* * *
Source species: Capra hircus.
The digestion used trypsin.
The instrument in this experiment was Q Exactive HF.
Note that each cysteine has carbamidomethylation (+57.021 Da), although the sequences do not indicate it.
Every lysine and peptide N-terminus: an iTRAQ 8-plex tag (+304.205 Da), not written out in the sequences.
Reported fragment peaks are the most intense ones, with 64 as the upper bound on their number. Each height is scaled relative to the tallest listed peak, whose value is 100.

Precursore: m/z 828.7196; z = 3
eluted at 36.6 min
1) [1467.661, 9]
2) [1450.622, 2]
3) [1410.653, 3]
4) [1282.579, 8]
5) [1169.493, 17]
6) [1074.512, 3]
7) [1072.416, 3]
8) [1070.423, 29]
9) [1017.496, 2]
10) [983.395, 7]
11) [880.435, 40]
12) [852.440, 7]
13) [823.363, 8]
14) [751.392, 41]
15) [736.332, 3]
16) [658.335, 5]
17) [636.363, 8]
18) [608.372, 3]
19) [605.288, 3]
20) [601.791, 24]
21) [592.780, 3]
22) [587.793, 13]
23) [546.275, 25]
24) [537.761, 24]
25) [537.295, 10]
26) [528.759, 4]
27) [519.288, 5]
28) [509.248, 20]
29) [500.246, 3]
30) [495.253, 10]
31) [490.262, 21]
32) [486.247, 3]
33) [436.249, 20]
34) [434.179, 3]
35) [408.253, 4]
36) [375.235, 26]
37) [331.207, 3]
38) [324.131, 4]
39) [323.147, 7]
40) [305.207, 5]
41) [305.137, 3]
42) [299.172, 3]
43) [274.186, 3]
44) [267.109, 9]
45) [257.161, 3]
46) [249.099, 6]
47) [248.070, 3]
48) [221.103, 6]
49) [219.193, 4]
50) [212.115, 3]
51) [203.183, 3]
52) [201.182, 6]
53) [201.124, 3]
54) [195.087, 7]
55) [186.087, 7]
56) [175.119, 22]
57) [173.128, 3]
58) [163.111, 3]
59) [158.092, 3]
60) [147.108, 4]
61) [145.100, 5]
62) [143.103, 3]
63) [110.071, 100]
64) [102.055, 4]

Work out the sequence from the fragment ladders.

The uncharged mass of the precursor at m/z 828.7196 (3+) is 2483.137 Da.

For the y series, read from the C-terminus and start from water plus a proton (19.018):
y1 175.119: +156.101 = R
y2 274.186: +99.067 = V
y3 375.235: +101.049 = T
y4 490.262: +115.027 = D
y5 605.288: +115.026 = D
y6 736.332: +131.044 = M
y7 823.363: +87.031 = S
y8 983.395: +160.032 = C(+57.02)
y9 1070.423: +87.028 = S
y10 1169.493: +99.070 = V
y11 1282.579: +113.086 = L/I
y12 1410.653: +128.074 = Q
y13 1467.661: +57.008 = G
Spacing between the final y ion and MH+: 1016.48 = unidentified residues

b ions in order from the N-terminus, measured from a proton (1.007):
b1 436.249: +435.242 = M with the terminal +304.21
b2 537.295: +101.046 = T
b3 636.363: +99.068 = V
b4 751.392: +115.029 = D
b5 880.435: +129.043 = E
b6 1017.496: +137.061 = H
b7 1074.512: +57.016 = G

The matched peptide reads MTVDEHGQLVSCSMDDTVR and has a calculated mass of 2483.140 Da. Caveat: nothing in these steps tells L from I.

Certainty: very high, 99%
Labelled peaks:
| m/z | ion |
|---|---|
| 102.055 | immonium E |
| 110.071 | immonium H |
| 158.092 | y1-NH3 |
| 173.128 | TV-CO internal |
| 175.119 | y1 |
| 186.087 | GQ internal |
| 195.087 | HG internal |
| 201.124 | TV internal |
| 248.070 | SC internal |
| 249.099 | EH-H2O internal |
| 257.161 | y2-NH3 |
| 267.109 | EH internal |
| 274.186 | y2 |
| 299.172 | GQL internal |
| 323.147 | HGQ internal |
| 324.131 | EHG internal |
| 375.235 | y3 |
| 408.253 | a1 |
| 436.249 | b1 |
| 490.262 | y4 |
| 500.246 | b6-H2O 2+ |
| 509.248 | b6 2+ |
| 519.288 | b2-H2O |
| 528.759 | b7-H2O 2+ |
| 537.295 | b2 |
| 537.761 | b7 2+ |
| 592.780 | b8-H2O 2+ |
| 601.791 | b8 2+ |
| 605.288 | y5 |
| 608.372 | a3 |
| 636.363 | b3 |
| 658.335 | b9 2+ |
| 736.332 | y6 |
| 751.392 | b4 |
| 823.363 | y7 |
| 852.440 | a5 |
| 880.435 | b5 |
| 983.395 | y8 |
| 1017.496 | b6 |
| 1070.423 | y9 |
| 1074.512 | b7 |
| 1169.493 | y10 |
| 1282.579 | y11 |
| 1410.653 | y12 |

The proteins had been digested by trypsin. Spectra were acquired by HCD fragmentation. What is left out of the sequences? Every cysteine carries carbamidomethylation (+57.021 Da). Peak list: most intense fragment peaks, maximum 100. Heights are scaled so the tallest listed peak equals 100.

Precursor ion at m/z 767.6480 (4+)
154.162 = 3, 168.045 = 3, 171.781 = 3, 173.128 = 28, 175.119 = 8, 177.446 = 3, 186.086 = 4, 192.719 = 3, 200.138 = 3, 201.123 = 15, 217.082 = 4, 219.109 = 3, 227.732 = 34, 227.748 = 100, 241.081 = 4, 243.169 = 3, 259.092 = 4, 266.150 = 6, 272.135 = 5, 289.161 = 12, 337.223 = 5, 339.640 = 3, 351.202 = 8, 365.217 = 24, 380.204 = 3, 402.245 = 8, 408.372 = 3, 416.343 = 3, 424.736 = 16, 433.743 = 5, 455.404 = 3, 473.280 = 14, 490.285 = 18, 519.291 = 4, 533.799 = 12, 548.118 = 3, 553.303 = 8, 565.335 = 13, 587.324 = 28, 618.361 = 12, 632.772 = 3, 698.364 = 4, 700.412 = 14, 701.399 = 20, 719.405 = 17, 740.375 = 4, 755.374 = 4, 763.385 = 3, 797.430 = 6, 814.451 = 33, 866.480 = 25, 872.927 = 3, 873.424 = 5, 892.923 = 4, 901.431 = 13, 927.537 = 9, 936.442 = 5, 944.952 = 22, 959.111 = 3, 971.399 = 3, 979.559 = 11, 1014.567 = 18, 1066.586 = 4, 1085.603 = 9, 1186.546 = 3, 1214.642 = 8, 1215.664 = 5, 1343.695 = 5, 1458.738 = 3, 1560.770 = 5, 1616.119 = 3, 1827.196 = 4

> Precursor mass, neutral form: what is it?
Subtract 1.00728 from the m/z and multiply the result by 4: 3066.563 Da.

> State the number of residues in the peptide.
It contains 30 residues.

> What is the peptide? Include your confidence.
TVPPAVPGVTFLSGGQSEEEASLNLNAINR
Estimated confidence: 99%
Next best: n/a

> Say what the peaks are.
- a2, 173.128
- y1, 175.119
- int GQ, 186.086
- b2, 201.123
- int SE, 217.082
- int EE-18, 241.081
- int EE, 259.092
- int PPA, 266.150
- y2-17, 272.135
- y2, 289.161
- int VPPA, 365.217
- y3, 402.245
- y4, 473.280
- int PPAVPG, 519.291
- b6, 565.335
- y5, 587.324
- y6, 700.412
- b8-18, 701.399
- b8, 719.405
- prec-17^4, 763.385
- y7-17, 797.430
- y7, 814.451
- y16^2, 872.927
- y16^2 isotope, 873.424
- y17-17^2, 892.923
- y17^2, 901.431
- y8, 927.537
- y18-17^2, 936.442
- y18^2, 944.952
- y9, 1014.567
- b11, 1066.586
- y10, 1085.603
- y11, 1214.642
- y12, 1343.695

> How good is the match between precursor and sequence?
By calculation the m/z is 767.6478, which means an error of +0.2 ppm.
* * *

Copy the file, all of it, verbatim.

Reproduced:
Source species: Capra hircus.
The digestion used trypsin.
The instrument in this experiment was Q Exactive HF.
Note that each cysteine has carbamidomethylation (+57.021 Da), although the sequences do not indicate it.
Every lysine and peptide N-terminus: an iTRAQ 8-plex tag (+304.205 Da), not written out in the sequences.
Reported fragment peaks are the most intense ones, with 64 as the upper bound on their number. Each height is scaled relative to the tallest listed peak, whose value is 100.

Precursore: m/z 828.7196; z = 3
eluted at 36.6 min
1) [1467.661, 9]
2) [1450.622, 2]
3) [1410.653, 3]
4) [1282.579, 8]
5) [1169.493, 17]
6) [1074.512, 3]
7) [1072.416, 3]
8) [1070.423, 29]
9) [1017.496, 2]
10) [983.395, 7]
11) [880.435, 40]
12) [852.440, 7]
13) [823.363, 8]
14) [751.392, 41]
15) [736.332, 3]
16) [658.335, 5]
17) [636.363, 8]
18) [608.372, 3]
19) [605.288, 3]
20) [601.791, 24]
21) [592.780, 3]
22) [587.793, 13]
23) [546.275, 25]
24) [537.761, 24]
25) [537.295, 10]
26) [528.759, 4]
27) [519.288, 5]
28) [509.248, 20]
29) [500.246, 3]
30) [495.253, 10]
31) [490.262, 21]
32) [486.247, 3]
33) [436.249, 20]
34) [434.179, 3]
35) [408.253, 4]
36) [375.235, 26]
37) [331.207, 3]
38) [324.131, 4]
39) [323.147, 7]
40) [305.207, 5]
41) [305.137, 3]
42) [299.172, 3]
43) [274.186, 3]
44) [267.109, 9]
45) [257.161, 3]
46) [249.099, 6]
47) [248.070, 3]
48) [221.103, 6]
49) [219.193, 4]
50) [212.115, 3]
51) [203.183, 3]
52) [201.182, 6]
53) [201.124, 3]
54) [195.087, 7]
55) [186.087, 7]
56) [175.119, 22]
57) [173.128, 3]
58) [163.111, 3]
59) [158.092, 3]
60) [147.108, 4]
61) [145.100, 5]
62) [143.103, 3]
63) [110.071, 100]
64) [102.055, 4]

Work out the sequence from the fragment ladders.

The uncharged mass of the precursor at m/z 828.7196 (3+) is 2483.137 Da.

For the y series, read from the C-terminus and start from water plus a proton (19.018):
y1 175.119: +156.101 = R
y2 274.186: +99.067 = V
y3 375.235: +101.049 = T
y4 490.262: +115.027 = D
y5 605.288: +115.026 = D
y6 736.332: +131.044 = M
y7 823.363: +87.031 = S
y8 983.395: +160.032 = C(+57.02)
y9 1070.423: +87.028 = S
y10 1169.493: +99.070 = V
y11 1282.579: +113.086 = L/I
y12 1410.653: +128.074 = Q
y13 1467.661: +57.008 = G
Spacing between the final y ion and MH+: 1016.48 = unidentified residues

b ions in order from the N-terminus, measured from a proton (1.007):
b1 436.249: +435.242 = M with the terminal +304.21
b2 537.295: +101.046 = T
b3 636.363: +99.068 = V
b4 751.392: +115.029 = D
b5 880.435: +129.043 = E
b6 1017.496: +137.061 = H
b7 1074.512: +57.016 = G

The matched peptide reads MTVDEHGQLVSCSMDDTVR and has a calculated mass of 2483.140 Da. Caveat: nothing in these steps tells L from I.

Certainty: very high, 99%
Labelled peaks:
| m/z | ion |
|---|---|
| 102.055 | immonium E |
| 110.071 | immonium H |
| 158.092 | y1-NH3 |
| 173.128 | TV-CO internal |
| 175.119 | y1 |
| 186.087 | GQ internal |
| 195.087 | HG internal |
| 201.124 | TV internal |
| 248.070 | SC internal |
| 249.099 | EH-H2O internal |
| 257.161 | y2-NH3 |
| 267.109 | EH internal |
| 274.186 | y2 |
| 299.172 | GQL internal |
| 323.147 | HGQ internal |
| 324.131 | EHG internal |
| 375.235 | y3 |
| 408.253 | a1 |
| 436.249 | b1 |
| 490.262 | y4 |
| 500.246 | b6-H2O 2+ |
| 509.248 | b6 2+ |
| 519.288 | b2-H2O |
| 528.759 | b7-H2O 2+ |
| 537.295 | b2 |
| 537.761 | b7 2+ |
| 592.780 | b8-H2O 2+ |
| 601.791 | b8 2+ |
| 605.288 | y5 |
| 608.372 | a3 |
| 636.363 | b3 |
| 658.335 | b9 2+ |
| 736.332 | y6 |
| 751.392 | b4 |
| 823.363 | y7 |
| 852.440 | a5 |
| 880.435 | b5 |
| 983.395 | y8 |
| 1017.496 | b6 |
| 1070.423 | y9 |
| 1074.512 | b7 |
| 1169.493 | y10 |
| 1282.579 | y11 |
| 1410.653 | y12 |

The proteins had been digested by trypsin. Spectra were acquired by HCD fragmentation. What is left out of the sequences? Every cysteine carries carbamidomethylation (+57.021 Da). Peak list: most intense fragment peaks, maximum 100. Heights are scaled so the tallest listed peak equals 100.

Precursor ion at m/z 767.6480 (4+)
154.162 = 3, 168.045 = 3, 171.781 = 3, 173.128 = 28, 175.119 = 8, 177.446 = 3, 186.086 = 4, 192.719 = 3, 200.138 = 3, 201.123 = 15, 217.082 = 4, 219.109 = 3, 227.732 = 34, 227.748 = 100, 241.081 = 4, 243.169 = 3, 259.092 = 4, 266.150 = 6, 272.135 = 5, 289.161 = 12, 337.223 = 5, 339.640 = 3, 351.202 = 8, 365.217 = 24, 380.204 = 3, 402.245 = 8, 408.372 = 3, 416.343 = 3, 424.736 = 16, 433.743 = 5, 455.404 = 3, 473.280 = 14, 490.285 = 18, 519.291 = 4, 533.799 = 12, 548.118 = 3, 553.303 = 8, 565.335 = 13, 587.324 = 28, 618.361 = 12, 632.772 = 3, 698.364 = 4, 700.412 = 14, 701.399 = 20, 719.405 = 17, 740.375 = 4, 755.374 = 4, 763.385 = 3, 797.430 = 6, 814.451 = 33, 866.480 = 25, 872.927 = 3, 873.424 = 5, 892.923 = 4, 901.431 = 13, 927.537 = 9, 936.442 = 5, 944.952 = 22, 959.111 = 3, 971.399 = 3, 979.559 = 11, 1014.567 = 18, 1066.586 = 4, 1085.603 = 9, 1186.546 = 3, 1214.642 = 8, 1215.664 = 5, 1343.695 = 5, 1458.738 = 3, 1560.770 = 5, 1616.119 = 3, 1827.196 = 4

> Precursor mass, neutral form: what is it?
Subtract 1.00728 from the m/z and multiply the result by 4: 3066.563 Da.

> State the number of residues in the peptide.
It contains 30 residues.

> What is the peptide? Include your confidence.
TVPPAVPGVTFLSGGQSEEEASLNLNAINR
Estimated confidence: 99%
Next best: n/a

> Say what the peaks are.
- a2, 173.128
- y1, 175.119
- int GQ, 186.086
- b2, 201.123
- int SE, 217.082
- int EE-18, 241.081
- int EE, 259.092
- int PPA, 266.150
- y2-17, 272.135
- y2, 289.161
- int VPPA, 365.217
- y3, 402.245
- y4, 473.280
- int PPAVPG, 519.291
- b6, 565.335
- y5, 587.324
- y6, 700.412
- b8-18, 701.399
- b8, 719.405
- prec-17^4, 763.385
- y7-17, 797.430
- y7, 814.451
- y16^2, 872.927
- y16^2 isotope, 873.424
- y17-17^2, 892.923
- y17^2, 901.431
- y8, 927.537
- y18-17^2, 936.442
- y18^2, 944.952
- y9, 1014.567
- b11, 1066.586
- y10, 1085.603
- y11, 1214.642
- y12, 1343.695

> How good is the match between precursor and sequence?
By calculation the m/z is 767.6478, which means an error of +0.2 ppm.